• Avoid applying herbicides to areas of fescue to be seeded or just have been overseeded.
  • For detailed information on turf care and diseases go to



  • Plant beets, broccoli, cabbage, carrots, collards, kale, lettuce, mustard, onions, radishes, spinach and turnips.
  • Plant seeds for coriander (cilantro) and chervil. These are biennial herbs.
  • Harvest vegetables regularly to prolong production.
  • Collect herbs after dew has dried.
  • Mulch between rows to retain moisture, control soil temperature and diseases.
  • Clean harvested rows immediately to mitigate insect and disease buildup.
  • Water vegetables, if required.
  • Check for various beetles and bugs. Spray as required. Read the label for waiting time between spraying and harvest.
  • Sow a cover crop in beds that will not be planted.
  • Keep a log book of problems so they can be prevented next year.
  • Get soil tests. Fall is the best time to add lime if it is required.
  • Plan your fall garden. See “Vegetable Gardening in Georgia” for September and October plantings.

  • Information on insects and diseases, see



 WATER      On November 2016 the Director of Georgia Environmental Protectiion Division issued a Level 2 Drought Response.  Outdoor irrigation is permited twice a week on the odd/even schedule.  Even and unnumbered addresses may water on Wednesday and Saturday between 4:00 PM – 10:00 AM and Odd addresses may water on Thursday and Sunday between 4:00 PM – 10:00 AM.

For a guide on the Drought Response Level 2 and information on exceptions

  • Read “Best Management Practices for Landscape Water Conservation “

  • Water slowly and deeply. Deep watering encourages root growth.
  • Use drip irrigation or soaker hoses. They use 50% less water than sprinklers.
  • Check your irrigation system. (1) Is the timer set correctly?  (2) Are all the nozzles working?  (3) Are all the nozzles the same type?  There is a significant variance in water applied between rotary sprinklers and spray heads.
  • Set a timer and/or use a rain gauge when watering the lawn or garden.
  • Check outdoor faucets, sprinklers and hoses for leaks. Replace washers as required.
  • Select plants that are drought tolerant and have low water needs. Group plants with similar water requirements in the same zone.   For a listing see

  • Use a rain barrel. For instructions to build one:

  • Save water and use it wisely. Don’t water the lawn on windy days.  Water plants, if required, applying one inch of water per week.


  • Observe current Georgia watering restrictions.

Check with your local water system to determine if they have more restrictive regulations.



Burning is NOT permitted from May 1 to October1. For additional information and restrictions in specific areas



  • Non-native invasive plants are a problem in Georgia and the Southeast. Its not only kudzu, Chinese privet, and golden bamboo.  Become aware of these exotic pest plants and what you can do to inhibit them.  Go to       Click on plant list



  • Fall is the best time to kill fire ants. Treat as required. Additional information:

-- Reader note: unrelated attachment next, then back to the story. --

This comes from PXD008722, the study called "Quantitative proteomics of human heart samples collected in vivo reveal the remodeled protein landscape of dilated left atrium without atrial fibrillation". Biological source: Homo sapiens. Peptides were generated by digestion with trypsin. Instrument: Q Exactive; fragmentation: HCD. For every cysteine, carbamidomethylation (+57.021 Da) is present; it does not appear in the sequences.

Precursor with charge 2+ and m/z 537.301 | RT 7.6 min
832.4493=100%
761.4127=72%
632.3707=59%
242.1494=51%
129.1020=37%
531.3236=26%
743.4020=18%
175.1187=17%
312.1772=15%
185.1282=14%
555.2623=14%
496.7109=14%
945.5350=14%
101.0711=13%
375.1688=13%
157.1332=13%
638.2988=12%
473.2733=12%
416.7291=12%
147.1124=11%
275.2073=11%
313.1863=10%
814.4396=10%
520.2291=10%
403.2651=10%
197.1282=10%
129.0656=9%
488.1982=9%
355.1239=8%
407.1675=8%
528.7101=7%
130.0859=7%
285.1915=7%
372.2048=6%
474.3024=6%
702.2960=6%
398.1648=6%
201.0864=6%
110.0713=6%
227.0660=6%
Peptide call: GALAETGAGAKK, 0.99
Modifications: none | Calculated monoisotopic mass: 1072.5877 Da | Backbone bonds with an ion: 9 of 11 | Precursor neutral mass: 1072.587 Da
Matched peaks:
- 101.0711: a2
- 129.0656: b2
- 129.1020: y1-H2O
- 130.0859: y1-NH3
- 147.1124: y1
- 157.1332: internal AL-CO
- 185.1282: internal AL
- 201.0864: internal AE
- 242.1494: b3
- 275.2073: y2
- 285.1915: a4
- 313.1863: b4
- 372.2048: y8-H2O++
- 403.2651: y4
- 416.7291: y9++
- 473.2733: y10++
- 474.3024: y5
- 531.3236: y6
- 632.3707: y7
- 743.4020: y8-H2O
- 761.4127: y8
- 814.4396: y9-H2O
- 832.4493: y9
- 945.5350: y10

• Eliminate mosquito breeding places.
  • To reduce next year’s Japanese beetles, apply an insecticide now to control the grubs.
  • If you spray pesticides (insecticide, fungicide, herbicide) do it in the cooler hours of the evening. Some chemical treatments are ineffective or cause injury to desirable plants when exposed to temperatures above 85°F. Read the label.
  • Control kudzu, poison ivy, honeysuckle and ivy with herbicides. Plants are beginning to pull nutrients from leaves into roots thus increasing effectiveness of herbicides.
  • Lightly trim back tropical hibiscus before bringing indoors.
  • Start adding leaves and other materials to the compost pile. Do not add weeds with ripened seed heads.  Seeds can remain viable and will germinate next year when compost is used.
  • Do not use ashes from charcoal grill in the garden. Briquettes have added ingredients which may be harmful.
  • Collect seedpods for craft projects.
  • Spray houseplants before bringing them in for the winter.
  • Root leaves of African Violets or begonias for holiday gifts.
  • Furnish water for the birds. Change the water every 3 days to control mosquito breeding.
  • The key to reducing problems with soil insects in the garden is to keep the site clean. Frequent cultivation will help reduce grubs, nematodes and weeds.
  • Keep a log book of problems and hints to address next year.
  • Prepare new beds.
  • Analyze your landscape. Consider implementing water efficient principles to conserve water.
  • Analyze the microclimates in your landscape. See

  • Information on forest pests is available from the USDA Forest Service

  • Learn about the plant nutrients found in soil and air and how they are utilized by plants.


Visit us at the Marietta Farmers Market the last Saturday of the month in September and October.


Information on fertilizing, pest and disease control, propagating, pruning, etc. is available from the Extension Office.  Call us at 770 528-4070 or see our website



For a soil test, bring 2 cups of dry soil to the Extension Office.   Cost is $8.00 per sample, payable by check or credit card.